Ending Veteran Homelessness, or Functional Zero?
June 26, 2015
Written by the NVTAC Blogger
Last month it was announced that another city “effectively ended veteran homelessness,” according to its Mayor. This builds on the momentum toward the goal of ending veteran homelessness by December 31, 2015. Department of Labor Secretary, Thomas E. Perez reflected on the announcement saying, “Homeless veterans face complex challenges, and addressing them requires the federal government, local leadership, funders and non-profits to join forces to provide comprehensive solutions. Houston’s achievement illustrates what we can accomplish when we break down silos and work together toward common goals. We look forward to working with the Houston region to further prevent and reduce homelessness through expanded access to housing and job training opportunities.”
Announcements such as these may leave people wondering whether ending veteran homelessness literally means that no veteran is, or ever will be, homeless. Does it mean we finally have the tools, service coordination, housing assistance, and jobs in place, as well as a strategy to house our currently homeless veterans and to rapidly rehouse any veteran that falls into homelessness? To answer these questions, let’s take a closer look at what it means for veteran homelessness to be “functional zero,” as opposed to “zero.”
A colleague recently told me, “. . . functional zero isn’t the same as zero.” So, what is functional zero? The term functional zero means that “At any point in time, the number of veterans experiencing sheltered and unsheltered homelessness will be no greater than the current monthly housing placement rate for veterans experiencing homelessness. There is the expectation that communities will make every effort to house remaining veterans as quickly as possible.” “Zero” means that no veterans are experiencing homelessness. Absolute zero homelessness is unlikely, because as economic events evolve and personal circumstances change, housing instability is inevitable for some veterans.
Operationally, functional zero means that each community knows by name the currently homeless veterans in the community and individualizes a housing plan and placement for those veterans; and the community commits to provide permanent housing to any veteran falling into homelessness within 30 days of becoming homeless. Just how many communities will achieve functional zero by the end of the year is not known. Beyond 2015, we all hope no veteran will have to sleep on the street. There would be temporary shelter, a direct path to a permanent home and the income to sustain it.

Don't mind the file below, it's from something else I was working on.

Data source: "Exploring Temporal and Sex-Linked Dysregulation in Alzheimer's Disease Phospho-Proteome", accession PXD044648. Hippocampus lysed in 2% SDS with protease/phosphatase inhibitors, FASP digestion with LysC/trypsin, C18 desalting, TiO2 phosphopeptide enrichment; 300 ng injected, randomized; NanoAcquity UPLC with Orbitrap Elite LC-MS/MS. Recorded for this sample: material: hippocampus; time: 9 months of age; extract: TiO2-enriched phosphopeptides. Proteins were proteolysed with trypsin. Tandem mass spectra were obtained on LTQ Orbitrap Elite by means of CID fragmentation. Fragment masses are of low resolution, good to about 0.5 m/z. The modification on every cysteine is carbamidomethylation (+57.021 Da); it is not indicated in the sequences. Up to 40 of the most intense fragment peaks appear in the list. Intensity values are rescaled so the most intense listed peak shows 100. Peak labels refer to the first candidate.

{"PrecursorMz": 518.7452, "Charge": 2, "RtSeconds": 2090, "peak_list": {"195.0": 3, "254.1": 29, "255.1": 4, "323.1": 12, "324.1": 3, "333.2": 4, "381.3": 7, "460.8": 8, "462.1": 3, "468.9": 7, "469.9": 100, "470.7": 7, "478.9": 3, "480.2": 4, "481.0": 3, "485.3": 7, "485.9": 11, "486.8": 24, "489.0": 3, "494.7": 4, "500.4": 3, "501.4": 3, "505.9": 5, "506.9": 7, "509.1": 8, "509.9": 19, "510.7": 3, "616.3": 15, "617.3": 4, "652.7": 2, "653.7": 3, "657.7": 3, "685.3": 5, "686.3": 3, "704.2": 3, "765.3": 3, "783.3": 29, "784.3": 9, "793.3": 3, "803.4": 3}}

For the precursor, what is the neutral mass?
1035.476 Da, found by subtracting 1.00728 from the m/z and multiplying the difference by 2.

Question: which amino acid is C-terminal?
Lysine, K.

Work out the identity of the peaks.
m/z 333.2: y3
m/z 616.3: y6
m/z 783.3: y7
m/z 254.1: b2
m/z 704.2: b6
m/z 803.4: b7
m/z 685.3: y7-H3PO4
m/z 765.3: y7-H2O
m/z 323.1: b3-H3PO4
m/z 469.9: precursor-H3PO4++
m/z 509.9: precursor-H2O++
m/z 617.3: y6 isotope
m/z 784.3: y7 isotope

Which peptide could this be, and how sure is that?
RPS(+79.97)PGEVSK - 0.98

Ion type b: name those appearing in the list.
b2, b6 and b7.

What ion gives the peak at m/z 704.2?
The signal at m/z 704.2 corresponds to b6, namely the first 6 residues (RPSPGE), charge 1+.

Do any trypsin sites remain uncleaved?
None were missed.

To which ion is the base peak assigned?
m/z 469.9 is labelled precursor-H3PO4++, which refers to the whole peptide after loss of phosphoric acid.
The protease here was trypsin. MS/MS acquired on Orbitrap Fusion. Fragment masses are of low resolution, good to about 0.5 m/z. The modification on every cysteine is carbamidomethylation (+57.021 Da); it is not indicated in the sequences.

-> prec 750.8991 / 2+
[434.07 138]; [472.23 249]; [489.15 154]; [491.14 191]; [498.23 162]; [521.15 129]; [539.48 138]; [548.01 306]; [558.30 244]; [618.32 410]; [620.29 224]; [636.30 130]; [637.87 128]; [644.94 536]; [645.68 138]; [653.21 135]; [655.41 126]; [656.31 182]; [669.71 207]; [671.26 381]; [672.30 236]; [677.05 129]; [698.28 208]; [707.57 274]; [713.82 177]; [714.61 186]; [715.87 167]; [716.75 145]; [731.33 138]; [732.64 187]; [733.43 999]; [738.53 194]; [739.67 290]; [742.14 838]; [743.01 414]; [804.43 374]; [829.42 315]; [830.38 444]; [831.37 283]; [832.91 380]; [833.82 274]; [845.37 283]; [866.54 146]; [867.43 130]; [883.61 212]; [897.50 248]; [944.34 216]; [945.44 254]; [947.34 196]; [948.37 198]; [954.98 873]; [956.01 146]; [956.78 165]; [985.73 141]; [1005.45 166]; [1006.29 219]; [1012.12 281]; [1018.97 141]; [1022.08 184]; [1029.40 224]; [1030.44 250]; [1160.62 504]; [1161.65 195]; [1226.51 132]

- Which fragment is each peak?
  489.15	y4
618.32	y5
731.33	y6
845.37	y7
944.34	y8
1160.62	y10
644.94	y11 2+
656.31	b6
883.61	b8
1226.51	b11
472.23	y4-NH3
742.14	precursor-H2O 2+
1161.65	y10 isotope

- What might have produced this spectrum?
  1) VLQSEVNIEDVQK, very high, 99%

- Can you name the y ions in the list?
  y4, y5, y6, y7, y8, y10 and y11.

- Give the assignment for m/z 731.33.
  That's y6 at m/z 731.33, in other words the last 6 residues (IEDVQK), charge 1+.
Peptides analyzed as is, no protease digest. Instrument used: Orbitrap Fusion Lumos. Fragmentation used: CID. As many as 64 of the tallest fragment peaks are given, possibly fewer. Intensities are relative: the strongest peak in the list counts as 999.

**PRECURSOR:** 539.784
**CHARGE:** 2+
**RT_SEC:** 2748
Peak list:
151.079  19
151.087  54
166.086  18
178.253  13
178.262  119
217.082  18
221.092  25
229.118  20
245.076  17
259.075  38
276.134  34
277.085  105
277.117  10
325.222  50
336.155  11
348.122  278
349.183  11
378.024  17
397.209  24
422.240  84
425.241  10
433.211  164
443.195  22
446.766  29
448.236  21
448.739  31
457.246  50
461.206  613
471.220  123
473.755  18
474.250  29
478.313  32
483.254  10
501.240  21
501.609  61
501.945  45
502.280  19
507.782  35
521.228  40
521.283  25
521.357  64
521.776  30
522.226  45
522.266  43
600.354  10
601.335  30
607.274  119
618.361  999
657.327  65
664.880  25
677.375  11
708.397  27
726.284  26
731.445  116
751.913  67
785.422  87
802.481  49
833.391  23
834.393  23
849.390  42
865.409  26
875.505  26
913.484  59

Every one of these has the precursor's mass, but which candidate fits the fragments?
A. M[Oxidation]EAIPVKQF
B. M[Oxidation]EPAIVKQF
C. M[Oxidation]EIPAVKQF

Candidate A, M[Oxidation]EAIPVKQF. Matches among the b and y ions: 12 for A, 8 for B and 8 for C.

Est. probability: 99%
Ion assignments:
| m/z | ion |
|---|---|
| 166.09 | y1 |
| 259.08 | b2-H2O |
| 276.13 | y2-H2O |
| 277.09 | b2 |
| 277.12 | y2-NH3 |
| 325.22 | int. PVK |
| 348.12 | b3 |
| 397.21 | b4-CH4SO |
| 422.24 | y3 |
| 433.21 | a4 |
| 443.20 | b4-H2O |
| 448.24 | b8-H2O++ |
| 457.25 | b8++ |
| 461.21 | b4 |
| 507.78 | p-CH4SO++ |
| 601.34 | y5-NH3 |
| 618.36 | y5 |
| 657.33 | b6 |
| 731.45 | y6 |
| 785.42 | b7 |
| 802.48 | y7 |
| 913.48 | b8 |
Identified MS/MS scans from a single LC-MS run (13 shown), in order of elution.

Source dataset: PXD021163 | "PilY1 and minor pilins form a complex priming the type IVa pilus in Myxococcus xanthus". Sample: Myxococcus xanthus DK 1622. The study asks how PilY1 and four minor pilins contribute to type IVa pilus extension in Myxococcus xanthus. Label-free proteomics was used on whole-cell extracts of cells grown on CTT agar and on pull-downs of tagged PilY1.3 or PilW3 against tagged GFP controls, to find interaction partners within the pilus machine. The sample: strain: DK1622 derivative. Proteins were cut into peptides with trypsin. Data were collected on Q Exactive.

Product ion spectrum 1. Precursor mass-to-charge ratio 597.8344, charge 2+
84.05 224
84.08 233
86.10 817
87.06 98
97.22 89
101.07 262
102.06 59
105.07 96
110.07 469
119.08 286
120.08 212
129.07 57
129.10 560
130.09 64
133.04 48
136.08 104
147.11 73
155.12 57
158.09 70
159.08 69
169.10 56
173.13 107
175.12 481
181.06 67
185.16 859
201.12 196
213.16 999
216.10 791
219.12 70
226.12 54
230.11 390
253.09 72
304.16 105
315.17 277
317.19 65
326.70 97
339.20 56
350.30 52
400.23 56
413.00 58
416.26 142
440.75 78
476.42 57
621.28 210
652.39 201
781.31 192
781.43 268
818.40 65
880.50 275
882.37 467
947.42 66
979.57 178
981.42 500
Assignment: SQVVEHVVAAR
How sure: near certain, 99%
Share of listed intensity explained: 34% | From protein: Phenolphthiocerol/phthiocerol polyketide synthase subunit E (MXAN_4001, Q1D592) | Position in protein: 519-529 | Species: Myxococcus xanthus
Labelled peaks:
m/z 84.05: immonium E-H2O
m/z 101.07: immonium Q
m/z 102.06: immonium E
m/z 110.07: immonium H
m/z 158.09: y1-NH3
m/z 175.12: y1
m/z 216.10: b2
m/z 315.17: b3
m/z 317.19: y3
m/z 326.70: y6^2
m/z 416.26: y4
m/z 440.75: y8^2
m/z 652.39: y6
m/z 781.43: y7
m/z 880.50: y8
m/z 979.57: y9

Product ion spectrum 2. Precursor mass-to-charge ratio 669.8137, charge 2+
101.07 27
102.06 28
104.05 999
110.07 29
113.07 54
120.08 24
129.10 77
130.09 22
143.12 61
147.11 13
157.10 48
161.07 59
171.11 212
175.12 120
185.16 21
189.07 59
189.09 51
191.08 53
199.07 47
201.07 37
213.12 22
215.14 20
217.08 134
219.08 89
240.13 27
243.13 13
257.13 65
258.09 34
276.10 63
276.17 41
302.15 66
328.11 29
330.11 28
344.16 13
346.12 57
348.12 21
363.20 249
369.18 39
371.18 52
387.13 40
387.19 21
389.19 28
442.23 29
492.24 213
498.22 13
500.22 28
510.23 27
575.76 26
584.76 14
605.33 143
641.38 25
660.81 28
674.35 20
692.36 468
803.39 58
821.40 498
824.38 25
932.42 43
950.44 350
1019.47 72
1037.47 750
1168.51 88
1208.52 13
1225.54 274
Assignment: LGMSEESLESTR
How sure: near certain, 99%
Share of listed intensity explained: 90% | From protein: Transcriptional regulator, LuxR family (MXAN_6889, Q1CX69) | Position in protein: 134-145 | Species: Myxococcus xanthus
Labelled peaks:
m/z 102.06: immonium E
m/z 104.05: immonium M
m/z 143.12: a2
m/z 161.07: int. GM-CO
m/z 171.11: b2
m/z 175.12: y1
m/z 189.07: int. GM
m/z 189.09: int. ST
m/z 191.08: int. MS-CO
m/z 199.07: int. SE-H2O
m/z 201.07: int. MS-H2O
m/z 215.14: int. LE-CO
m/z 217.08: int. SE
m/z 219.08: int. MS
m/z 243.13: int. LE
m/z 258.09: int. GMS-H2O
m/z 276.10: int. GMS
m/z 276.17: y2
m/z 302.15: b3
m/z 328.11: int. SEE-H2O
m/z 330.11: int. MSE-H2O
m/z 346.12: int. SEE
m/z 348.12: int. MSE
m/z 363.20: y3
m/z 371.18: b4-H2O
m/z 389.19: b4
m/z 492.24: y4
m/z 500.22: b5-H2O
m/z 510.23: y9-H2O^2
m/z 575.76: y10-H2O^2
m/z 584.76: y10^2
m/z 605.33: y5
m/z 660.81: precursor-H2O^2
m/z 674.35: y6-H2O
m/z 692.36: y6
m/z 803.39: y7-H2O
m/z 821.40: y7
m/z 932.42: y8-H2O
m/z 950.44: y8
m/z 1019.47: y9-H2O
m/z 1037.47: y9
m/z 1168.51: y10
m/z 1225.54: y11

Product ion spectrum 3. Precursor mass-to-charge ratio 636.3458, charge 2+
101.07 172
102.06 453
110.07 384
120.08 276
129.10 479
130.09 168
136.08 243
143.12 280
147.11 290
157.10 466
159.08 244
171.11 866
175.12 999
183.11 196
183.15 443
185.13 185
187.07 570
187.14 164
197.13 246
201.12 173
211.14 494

Our progress has been excellent and we are tenacious in our efforts to achieve the goal! The USICH has published criteria by which your community can measure whether the necessary infrastructure is in place, along with a list of questions your community can ask itself to assess whether your community has achieved the goal of ending veteran homelessness.
Are we on track to end veteran homelessness? We invite blog readers to share their understanding of ending veteran homelessness, as well as their ideas about how to reach this goal.
Jannah Umar is currently a Program Assistant at Advocates for Human Potential, residing in Albany, NY. She acts as the Blog Moderator, for The NVTAC Blog, and welcomes all questions, comments or concerns that you may have regarding this blog.
Preparation of this item was funded by the U.S. Department of Labor, Veterans’ Employment Training Service under cooperative agreement HV25269-14-75-5-25. This document does not necessarily reflect the views or policies of the DOL, nor does mention of trade names, commercial products or organizations imply endorsement by the U.S. government.
The National Veterans Technical Assistance Center (NVTAC) is a partnership among Advocates for Human Potential (AHP), the National Coalition for Homeless Veterans (NCHV) and the U.S. Department of Labor, Veterans Employment and Training Services (DOL-VETS). Funded under a cooperative agreement for three years, the NVTAC supports the mission of the Homeless Veterans Reintegration Program (HVRP) and its stakeholders. AHP engaged additional assistance from the Atlas Research Inc., Rutgers University, and Relyon Solutions. NCHV is assisted by Dartmouth College and Easter Seals.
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